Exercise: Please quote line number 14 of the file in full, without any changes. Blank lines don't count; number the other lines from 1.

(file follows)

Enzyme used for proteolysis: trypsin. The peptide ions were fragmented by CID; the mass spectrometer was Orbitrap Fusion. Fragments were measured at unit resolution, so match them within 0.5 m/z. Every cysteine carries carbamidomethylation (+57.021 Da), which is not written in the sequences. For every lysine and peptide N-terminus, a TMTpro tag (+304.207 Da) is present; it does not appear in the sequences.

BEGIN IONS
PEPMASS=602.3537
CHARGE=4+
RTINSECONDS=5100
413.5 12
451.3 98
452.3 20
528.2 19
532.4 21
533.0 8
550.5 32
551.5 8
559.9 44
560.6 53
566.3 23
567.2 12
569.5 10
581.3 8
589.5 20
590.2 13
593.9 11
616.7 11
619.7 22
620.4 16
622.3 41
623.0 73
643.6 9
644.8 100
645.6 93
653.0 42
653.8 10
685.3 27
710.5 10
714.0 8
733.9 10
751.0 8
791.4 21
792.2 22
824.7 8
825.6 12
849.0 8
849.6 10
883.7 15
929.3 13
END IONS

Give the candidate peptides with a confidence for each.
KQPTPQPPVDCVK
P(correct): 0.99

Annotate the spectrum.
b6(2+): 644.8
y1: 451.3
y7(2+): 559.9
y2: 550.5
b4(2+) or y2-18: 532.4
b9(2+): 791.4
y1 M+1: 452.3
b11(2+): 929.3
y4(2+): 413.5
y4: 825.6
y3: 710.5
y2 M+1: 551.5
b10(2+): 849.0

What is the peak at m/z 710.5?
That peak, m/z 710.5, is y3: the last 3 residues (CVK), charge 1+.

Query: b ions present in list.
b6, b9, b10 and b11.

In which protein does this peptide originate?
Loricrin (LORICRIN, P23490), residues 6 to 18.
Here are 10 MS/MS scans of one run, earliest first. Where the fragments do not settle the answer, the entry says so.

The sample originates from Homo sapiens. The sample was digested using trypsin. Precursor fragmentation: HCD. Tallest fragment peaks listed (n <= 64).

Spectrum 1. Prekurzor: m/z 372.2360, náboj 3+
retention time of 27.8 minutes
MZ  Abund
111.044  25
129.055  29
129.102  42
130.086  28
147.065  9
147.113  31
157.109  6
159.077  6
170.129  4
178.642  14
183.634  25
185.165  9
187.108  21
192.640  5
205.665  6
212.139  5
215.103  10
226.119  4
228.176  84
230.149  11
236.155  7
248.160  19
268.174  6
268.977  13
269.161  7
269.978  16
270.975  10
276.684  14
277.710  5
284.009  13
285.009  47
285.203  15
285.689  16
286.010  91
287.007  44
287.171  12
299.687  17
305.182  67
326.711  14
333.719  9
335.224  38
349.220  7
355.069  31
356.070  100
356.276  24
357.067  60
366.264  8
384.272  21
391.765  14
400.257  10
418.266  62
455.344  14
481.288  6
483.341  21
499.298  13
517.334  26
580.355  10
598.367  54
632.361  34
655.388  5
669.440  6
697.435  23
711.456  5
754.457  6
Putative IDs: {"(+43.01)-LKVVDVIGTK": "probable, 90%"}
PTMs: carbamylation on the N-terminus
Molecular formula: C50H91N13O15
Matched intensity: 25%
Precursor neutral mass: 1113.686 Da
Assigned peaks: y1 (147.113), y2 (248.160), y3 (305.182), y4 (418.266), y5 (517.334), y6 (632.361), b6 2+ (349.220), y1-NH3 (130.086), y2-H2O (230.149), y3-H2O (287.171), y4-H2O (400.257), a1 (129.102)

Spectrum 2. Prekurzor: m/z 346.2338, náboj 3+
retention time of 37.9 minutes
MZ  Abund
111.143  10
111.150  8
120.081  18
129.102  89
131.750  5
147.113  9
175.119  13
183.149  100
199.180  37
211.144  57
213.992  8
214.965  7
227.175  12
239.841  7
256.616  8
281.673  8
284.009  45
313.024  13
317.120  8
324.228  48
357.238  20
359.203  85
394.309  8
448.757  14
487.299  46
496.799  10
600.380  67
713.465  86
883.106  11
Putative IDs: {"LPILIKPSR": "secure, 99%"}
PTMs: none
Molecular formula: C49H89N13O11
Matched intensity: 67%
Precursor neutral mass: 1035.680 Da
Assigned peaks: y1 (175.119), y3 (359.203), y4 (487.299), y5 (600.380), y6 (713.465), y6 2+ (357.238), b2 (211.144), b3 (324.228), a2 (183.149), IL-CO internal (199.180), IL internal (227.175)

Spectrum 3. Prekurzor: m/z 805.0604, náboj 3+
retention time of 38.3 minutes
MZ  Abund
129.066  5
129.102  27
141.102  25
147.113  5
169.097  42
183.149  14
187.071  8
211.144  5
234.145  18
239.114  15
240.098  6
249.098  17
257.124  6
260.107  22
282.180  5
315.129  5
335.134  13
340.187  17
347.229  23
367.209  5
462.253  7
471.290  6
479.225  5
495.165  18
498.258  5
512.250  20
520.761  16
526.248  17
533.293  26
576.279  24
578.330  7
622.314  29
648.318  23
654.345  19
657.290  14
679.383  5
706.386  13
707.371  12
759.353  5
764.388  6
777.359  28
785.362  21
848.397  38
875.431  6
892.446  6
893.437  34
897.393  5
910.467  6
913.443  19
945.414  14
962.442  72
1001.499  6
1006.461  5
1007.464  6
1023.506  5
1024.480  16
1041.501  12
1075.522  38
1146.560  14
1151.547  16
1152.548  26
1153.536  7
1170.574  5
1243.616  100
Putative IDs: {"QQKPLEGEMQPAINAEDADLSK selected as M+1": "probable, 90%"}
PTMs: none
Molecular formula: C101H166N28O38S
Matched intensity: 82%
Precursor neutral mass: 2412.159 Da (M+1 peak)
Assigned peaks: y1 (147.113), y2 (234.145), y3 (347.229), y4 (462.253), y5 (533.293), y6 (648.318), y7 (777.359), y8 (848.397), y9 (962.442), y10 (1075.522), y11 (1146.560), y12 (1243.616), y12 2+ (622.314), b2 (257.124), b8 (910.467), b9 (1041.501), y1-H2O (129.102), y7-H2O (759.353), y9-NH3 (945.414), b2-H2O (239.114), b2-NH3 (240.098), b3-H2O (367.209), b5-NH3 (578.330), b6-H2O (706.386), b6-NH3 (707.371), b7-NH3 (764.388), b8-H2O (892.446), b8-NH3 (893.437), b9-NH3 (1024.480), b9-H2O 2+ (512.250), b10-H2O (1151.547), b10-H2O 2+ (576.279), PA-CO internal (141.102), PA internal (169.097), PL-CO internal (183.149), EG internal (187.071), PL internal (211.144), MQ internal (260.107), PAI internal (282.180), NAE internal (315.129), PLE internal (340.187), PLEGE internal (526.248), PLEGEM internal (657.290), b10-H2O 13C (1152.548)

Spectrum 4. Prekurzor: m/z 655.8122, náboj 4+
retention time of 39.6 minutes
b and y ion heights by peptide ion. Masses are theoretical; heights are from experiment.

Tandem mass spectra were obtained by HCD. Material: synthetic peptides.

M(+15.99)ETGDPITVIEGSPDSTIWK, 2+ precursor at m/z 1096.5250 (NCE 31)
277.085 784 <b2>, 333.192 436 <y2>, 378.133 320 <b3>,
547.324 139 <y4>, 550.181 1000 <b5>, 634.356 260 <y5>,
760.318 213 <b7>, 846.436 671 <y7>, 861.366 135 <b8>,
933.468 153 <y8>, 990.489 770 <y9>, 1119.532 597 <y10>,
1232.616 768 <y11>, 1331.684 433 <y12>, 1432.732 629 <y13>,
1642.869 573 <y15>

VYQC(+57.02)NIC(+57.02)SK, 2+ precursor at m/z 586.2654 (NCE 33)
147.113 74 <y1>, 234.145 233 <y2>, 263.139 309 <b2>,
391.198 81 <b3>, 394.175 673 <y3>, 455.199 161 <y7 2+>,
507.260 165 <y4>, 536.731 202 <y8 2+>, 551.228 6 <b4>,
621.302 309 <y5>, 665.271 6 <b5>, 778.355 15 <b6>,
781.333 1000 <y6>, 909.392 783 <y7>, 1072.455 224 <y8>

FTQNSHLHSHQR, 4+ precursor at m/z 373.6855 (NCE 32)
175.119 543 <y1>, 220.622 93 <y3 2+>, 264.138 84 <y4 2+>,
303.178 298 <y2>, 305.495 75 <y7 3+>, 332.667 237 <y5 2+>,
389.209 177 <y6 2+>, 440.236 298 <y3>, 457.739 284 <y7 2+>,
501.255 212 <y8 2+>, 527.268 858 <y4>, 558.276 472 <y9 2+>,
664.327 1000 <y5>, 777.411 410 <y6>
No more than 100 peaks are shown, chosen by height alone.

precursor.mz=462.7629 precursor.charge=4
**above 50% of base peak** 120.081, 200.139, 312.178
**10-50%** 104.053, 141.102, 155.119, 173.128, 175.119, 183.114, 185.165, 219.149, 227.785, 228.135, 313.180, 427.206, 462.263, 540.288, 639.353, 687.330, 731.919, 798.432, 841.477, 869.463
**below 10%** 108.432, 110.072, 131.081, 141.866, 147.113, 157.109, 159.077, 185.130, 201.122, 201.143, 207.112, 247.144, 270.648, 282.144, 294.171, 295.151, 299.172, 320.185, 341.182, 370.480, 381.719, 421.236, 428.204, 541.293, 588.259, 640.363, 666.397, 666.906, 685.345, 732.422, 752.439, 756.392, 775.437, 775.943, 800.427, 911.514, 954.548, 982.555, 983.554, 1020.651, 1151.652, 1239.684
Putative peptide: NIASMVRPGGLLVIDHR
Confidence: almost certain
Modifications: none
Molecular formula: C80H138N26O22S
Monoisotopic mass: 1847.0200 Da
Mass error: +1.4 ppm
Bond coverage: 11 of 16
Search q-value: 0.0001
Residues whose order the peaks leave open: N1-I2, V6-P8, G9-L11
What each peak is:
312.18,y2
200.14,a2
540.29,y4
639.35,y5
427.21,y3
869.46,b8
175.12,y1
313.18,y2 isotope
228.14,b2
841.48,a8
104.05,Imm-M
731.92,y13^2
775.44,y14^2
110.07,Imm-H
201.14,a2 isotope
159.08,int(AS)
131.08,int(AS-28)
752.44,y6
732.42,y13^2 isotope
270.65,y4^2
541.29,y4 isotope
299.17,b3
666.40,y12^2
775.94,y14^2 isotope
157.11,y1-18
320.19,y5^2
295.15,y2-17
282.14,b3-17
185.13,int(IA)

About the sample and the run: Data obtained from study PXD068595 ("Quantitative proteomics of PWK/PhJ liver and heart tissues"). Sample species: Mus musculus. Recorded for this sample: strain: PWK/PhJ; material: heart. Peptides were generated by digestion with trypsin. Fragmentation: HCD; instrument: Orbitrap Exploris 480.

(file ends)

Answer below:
559.9 44